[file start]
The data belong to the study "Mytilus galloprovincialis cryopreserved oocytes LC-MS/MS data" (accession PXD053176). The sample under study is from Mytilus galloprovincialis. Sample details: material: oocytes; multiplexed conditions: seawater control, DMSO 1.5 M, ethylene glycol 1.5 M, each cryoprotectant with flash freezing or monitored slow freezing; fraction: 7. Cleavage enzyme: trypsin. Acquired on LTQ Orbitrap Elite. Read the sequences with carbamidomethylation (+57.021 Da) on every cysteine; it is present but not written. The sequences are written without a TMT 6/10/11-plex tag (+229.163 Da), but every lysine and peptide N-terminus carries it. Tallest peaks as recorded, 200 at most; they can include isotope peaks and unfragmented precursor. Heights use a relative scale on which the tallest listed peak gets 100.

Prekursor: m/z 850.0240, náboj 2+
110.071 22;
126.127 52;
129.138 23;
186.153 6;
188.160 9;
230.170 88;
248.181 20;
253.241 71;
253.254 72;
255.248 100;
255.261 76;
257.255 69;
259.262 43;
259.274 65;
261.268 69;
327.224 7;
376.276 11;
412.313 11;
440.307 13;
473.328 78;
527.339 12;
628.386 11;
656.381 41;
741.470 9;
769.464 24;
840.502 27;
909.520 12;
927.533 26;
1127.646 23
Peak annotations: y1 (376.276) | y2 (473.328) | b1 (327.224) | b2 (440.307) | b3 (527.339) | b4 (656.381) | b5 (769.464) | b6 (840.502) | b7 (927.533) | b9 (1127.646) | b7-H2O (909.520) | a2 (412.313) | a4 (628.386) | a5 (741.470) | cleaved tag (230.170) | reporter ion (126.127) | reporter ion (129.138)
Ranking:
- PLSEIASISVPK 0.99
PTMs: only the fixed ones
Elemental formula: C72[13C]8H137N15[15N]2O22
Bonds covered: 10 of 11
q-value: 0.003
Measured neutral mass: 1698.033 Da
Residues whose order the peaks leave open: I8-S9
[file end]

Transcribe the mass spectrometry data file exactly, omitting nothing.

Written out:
The data belong to the study "Mytilus galloprovincialis cryopreserved oocytes LC-MS/MS data" (accession PXD053176). The sample under study is from Mytilus galloprovincialis. Sample details: material: oocytes; multiplexed conditions: seawater control, DMSO 1.5 M, ethylene glycol 1.5 M, each cryoprotectant with flash freezing or monitored slow freezing; fraction: 7. Cleavage enzyme: trypsin. Acquired on LTQ Orbitrap Elite. Read the sequences with carbamidomethylation (+57.021 Da) on every cysteine; it is present but not written. The sequences are written without a TMT 6/10/11-plex tag (+229.163 Da), but every lysine and peptide N-terminus carries it. Tallest peaks as recorded, 200 at most; they can include isotope peaks and unfragmented precursor. Heights use a relative scale on which the tallest listed peak gets 100.

Prekursor: m/z 850.0240, náboj 2+
110.071 22;
126.127 52;
129.138 23;
186.153 6;
188.160 9;
230.170 88;
248.181 20;
253.241 71;
253.254 72;
255.248 100;
255.261 76;
257.255 69;
259.262 43;
259.274 65;
261.268 69;
327.224 7;
376.276 11;
412.313 11;
440.307 13;
473.328 78;
527.339 12;
628.386 11;
656.381 41;
741.470 9;
769.464 24;
840.502 27;
909.520 12;
927.533 26;
1127.646 23
Peak annotations: y1 (376.276) | y2 (473.328) | b1 (327.224) | b2 (440.307) | b3 (527.339) | b4 (656.381) | b5 (769.464) | b6 (840.502) | b7 (927.533) | b9 (1127.646) | b7-H2O (909.520) | a2 (412.313) | a4 (628.386) | a5 (741.470) | cleaved tag (230.170) | reporter ion (126.127) | reporter ion (129.138)
Ranking:
- PLSEIASISVPK 0.99
PTMs: only the fixed ones
Elemental formula: C72[13C]8H137N15[15N]2O22
Bonds covered: 10 of 11
q-value: 0.003
Measured neutral mass: 1698.033 Da
Residues whose order the peaks leave open: I8-S9